Startup Weekend Groningen— Photo credit: Joost Nuijten

How it all started

In 2011 Nick Stevens and Ralph Steenbergen met whilst organising the first Startup Weekend in Groningen. Over the next few years they worked together building the Startup Weekend community and other projects, until sometime in 2014 when they started to wonder “what’s the one thing we can do to really help the local entrepreneurial ecosystem?”. One thing was for sure, whatever is was, it needed to continue building on the community that already existed.

Using the model of The Entrepreneur’s Journey and inspired by the Google Campus in London they decided to combine their strengths to create space, both literally and figuratively for (mostly) early stage entrepreneurs.

The Entrepreneur’s Journey — originally developed by Startup Weekend

The idea was simple enough, could they create a place where people could be inspired to learn, start and grow a business. Naturally, there are other spaces where this happens, but there was a hypothesis to be tested: that starting companies spend far too much money on infrastructure such as offices, and in the process tie themselves into long, inflexible contracts — something that doesn’t really fit the way of building a new business today.

Being the sort of people that (usually) practice what they preach, the first thing that they did was discuss the idea with some local entrepreneurs that fitted the profile. The community-in-a-building concept was received extremely well. More than half a dozen companies from different industries agreed that if a suitable location was found, and the costs were appropriate, they would be the launching customers. Pretty good customer validation that gave confidence to continue with the concept.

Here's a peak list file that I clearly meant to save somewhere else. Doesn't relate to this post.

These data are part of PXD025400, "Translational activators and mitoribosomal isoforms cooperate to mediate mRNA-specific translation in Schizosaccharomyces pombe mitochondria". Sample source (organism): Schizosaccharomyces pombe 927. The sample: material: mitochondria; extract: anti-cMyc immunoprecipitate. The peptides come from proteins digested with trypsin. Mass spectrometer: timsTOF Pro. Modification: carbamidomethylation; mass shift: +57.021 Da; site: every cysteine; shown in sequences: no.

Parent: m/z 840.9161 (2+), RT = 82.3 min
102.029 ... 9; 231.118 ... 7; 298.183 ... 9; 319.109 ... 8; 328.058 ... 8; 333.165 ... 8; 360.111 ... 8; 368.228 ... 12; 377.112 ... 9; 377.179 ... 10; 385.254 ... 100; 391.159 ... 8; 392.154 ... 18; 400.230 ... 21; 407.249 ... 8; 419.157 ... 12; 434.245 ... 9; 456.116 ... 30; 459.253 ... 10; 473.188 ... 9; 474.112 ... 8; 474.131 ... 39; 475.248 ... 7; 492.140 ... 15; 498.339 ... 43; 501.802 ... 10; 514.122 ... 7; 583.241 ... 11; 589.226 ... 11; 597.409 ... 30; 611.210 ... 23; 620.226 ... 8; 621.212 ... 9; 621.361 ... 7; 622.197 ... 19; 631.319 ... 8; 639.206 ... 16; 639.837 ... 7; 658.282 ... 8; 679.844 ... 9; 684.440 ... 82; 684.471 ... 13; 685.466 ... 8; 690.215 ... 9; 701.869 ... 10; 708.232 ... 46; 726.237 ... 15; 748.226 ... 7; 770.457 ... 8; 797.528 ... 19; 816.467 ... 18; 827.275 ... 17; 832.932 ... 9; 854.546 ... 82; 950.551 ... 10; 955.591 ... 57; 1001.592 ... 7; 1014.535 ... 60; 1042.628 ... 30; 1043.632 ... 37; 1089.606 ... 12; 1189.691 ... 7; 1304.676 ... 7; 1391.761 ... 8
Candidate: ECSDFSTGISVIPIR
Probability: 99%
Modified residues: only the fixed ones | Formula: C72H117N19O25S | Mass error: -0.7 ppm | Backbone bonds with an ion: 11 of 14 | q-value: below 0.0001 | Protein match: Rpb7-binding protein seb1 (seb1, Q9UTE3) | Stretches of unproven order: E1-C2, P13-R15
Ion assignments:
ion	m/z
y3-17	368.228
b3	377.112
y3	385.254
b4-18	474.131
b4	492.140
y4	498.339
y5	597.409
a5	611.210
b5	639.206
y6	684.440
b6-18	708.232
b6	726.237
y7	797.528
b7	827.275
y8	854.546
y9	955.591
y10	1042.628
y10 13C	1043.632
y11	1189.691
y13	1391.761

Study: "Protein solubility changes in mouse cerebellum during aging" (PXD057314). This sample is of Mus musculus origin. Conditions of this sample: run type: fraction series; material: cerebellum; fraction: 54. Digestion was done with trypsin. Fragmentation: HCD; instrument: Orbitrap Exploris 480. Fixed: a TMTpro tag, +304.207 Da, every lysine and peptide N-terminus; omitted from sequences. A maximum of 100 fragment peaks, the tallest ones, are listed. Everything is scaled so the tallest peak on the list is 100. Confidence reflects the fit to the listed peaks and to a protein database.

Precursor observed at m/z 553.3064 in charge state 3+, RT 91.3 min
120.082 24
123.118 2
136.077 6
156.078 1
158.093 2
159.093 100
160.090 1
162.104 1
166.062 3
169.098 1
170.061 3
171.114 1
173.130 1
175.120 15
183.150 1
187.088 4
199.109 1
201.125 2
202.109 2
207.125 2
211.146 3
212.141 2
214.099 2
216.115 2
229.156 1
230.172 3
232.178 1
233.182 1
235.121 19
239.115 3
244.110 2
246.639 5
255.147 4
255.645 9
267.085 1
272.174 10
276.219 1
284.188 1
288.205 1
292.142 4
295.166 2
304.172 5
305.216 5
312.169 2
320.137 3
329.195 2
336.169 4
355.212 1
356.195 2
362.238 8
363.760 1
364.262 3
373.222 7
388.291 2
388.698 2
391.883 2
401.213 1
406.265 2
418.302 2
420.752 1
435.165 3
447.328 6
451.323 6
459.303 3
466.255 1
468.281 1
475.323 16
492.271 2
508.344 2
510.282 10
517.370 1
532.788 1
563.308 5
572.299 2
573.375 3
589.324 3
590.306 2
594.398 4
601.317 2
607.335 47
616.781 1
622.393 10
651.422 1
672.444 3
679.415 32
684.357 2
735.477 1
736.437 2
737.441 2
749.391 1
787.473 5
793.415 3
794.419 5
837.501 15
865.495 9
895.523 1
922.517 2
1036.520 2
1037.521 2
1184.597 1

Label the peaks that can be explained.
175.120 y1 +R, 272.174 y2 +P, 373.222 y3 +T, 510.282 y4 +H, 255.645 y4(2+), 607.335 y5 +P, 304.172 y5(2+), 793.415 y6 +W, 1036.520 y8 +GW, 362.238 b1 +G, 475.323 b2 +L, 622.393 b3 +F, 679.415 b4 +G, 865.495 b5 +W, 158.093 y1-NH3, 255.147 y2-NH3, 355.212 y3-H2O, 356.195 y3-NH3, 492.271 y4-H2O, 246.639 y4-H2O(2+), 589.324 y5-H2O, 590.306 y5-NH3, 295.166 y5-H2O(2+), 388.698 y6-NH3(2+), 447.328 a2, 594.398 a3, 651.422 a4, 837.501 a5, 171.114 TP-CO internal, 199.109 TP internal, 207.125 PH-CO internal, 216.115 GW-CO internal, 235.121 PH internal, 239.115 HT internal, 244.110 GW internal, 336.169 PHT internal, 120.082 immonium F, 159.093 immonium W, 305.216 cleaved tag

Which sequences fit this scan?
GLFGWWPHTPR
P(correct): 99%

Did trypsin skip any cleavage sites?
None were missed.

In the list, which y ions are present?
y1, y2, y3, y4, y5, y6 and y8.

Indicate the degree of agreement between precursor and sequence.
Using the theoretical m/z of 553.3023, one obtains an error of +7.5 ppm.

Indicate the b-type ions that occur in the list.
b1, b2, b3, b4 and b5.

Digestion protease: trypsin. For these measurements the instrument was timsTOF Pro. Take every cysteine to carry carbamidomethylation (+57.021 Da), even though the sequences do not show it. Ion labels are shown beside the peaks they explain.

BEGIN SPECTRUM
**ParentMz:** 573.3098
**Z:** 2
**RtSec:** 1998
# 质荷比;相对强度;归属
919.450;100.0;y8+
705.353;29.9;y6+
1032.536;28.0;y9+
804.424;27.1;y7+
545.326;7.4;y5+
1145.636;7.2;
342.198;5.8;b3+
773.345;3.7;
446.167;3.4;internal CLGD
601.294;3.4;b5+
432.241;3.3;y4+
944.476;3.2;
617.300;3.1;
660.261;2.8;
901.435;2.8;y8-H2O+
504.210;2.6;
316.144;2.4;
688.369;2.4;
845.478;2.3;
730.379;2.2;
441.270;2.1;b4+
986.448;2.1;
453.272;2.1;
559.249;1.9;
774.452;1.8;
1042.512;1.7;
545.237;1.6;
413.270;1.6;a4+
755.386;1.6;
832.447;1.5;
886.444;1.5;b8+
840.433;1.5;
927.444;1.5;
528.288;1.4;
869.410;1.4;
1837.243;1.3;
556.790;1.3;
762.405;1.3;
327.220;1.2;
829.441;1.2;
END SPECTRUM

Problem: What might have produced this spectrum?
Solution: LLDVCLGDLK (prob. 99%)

Having done some calculations on the back of a napkin, it was decided that the only way to make the concept succeed a certain economy of scale was needed as well as a well situated location. Therefore the decision was to go big, or not at all. Ralph had a hunch that the distribution centre and office of PostNL, situated at the train station would be a possibility. After discussing and negotiating a contract with PostNL, the deal was done. 5000 square meters with the possibility to extend to 15,000 sqm.

Although the official opening was schedule for September, the first companies started to move in during the summer of 2015. Figuring out how the building works, which walls should be removed, where things should be built and how to be a community were the first points of order. Oh and of course, for each company to continue running their business in this new dynamic. Glamorous it wasn’t, but certainly fun, sometimes tiring but always motivating.

As more and more companies and entrepreneurs signed up to join the community, the rest, as they say, is history.

Ralph and Nick’s desk on day one. Quite a lot of space!
Demolishing walls is a great way to build community
Learning new dynamics is a team sport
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